SO. Speaking of poetry...
by Adelaide Crapsey
Listen. . .
With faint dry sound,
Like steps of passing ghosts,
The leaves, frost-crisp'd, break from the trees
What is amazing about doing this posting-every-day thing, is that I am as committed as I am to really actually doing it. Whether I have something of value to say, or not. Whether I'm feeling it, or not.
Whether I am ready for sleep, or not.
Sometimes during the day, I have ideas for a post, but by the time evening comes, and I can sit down to write, those ideas are long gone.
Today, I made a sincere effort not to complain and to just choose to be happy. It worked remarkably well. I'll try again tomorrow, I think.
Hey, would you like to take a survey?
That's right! Nichi is the winner of a fabulous storytelling prize! Thank you to all four of our contest entrants. Just think; that could have been your name I just announced.
Tomorrow will mark the last day in this first year since my life took a serious left turn. Thank you for all your support and kindness as I've struggled to find my way into some new expression of my life's work. I have learned so very much about myself this year. It has been a true test, a true gift, and also a year full of deep questioning.
I am, for instance, questioning the role of social media in my life. I am especially curious about how short-form posting, such as is common on FaceBook and Twitter, affects the way I seek to communicate with others. I read an article today in issue 3 of Taproot (thank you, Lisa, for bringing them in to the shop!) that struck a chord with me; it was a breakup note to FaceBook. In the article, Leslie Gilman refers to the need to make a thing more real by sharing it, posting it, photographing and documenting, yes, but also putting it out to the world, Look! I did a thing!
I've been questioning that impulse in myself... No answers yet, just questions.
I get a little crazy sometimes.
Seven things for which I am grateful tonight...
1. A misty rain today that carried a smell of adventure.
2. Dogs. All the dogs I met today, who gave me lots of loving attention.
3. my Russian-speaking ladies, who tolerate my fumbling Russian and let me pretend to understand everything.
4. Janusz Korczak's legacy and wisdom.
5. My wife, who saved me the last two hazelnut chocolate cookies as a tiny token of love.
6. Small Son, who teaches me more about who I am at the core every day.
7. Tomorrow will be brand new, with no mistakes in it. Yet.
Don't forget the GIVEAWAY. Go back to last night's post, and leave a comment to enter the drawing. Right now, your odds aren't bad. ;)
This cold? The coughing every evening, til my ribs are sore? It will pass.
This gray, or sunny, or snowy weather? It will pass.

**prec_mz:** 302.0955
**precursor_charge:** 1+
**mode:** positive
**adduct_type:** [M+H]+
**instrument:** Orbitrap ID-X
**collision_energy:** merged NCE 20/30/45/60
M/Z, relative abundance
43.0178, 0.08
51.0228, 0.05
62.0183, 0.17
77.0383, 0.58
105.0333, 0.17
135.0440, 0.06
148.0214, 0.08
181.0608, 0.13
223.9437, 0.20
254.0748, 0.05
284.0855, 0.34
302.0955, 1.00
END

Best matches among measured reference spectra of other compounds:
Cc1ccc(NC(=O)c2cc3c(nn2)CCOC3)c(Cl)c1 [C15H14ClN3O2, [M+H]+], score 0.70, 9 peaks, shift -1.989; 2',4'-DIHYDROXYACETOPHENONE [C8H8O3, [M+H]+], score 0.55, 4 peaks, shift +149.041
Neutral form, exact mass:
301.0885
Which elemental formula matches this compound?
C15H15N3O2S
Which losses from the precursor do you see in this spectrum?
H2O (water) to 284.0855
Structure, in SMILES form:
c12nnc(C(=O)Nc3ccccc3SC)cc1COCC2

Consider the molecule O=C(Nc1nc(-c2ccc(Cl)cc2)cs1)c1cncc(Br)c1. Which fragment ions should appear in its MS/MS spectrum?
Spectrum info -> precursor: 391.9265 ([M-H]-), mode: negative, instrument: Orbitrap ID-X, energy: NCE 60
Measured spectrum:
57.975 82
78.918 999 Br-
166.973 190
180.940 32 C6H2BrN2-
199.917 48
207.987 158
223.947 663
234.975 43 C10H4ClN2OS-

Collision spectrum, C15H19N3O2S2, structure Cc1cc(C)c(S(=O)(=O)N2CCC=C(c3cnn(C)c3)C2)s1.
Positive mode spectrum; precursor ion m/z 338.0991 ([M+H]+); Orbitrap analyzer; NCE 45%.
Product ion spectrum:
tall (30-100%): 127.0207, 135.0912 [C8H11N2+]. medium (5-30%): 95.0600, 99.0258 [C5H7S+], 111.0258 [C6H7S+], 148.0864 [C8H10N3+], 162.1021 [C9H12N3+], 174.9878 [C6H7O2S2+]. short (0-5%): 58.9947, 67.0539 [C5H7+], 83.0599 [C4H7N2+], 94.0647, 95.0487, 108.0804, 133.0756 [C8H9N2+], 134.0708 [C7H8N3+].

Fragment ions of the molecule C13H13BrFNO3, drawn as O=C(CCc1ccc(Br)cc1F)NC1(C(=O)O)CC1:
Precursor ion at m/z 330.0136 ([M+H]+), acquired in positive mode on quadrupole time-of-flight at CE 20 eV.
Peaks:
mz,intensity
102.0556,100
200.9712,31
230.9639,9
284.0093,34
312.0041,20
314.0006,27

The baby who fusses and drools hour upon hour? Little one who can't sit still for a minute? Sticky, runny-nosed faces?
But, so will the achingly sweet laughter. The moment of calm. The sleepy head on your knee. The caress.
We can only count on change. It keeps us alive. It keeps us dying every moment.
Rolling inexorably to the sea, like wheels set afire and rolled to the river.
Giveaway! Leave a comment below, and I will enter your name in a drawing for either a 45-minute storytelling performance (local peeps only, sorry!) OR mp3 files of two of my favorite stories to tell! Contest closes Sunday evening at 9:00 pm CST. Names will be drawn from a hat, unless that's impractical, in which case I'll use a random number generator. Good luck!
I am overjoyed at the response to yesterday's post! That picture of Small Son at 2 1/2 was pretty adorable, if I do say so myself. And I do. Often.
One thing that I have noticed through this process of NaBloPoMo -- and we're nearly halfway through!-- is how much time I spend apologizing for being myself, and how much time I spend complaining and finding fault. It's a lot. in my writing, for years, a constant theme has been, "Ooh, look at how long it's been since I've written! How awful!" and there have been many apologies and promises to write more, and so on. What has it taken to actually write daily? As I said in an earlier post, it has to do with seeing this blog as a practice, and also with giving myself permission not to edit, not to be on my guard, not to feel shame at any of my posts.
Any post is a 100% improvement over no post.
I am considering offering a giveaway, because I really want to give storytelling its proper place in my life, and telling stories is how that will happen. The only way a giveaway will happen, though, is if more of you comment, here or on facebook or twitter. I want to hear from you. Please. So much gratitude to Bà and Susan and Nathan for commenting on the blog. I'm not good at the reply function on the phone app, but once I am, look out!
Okay, okay. You are waiting for the pictures! Here you go: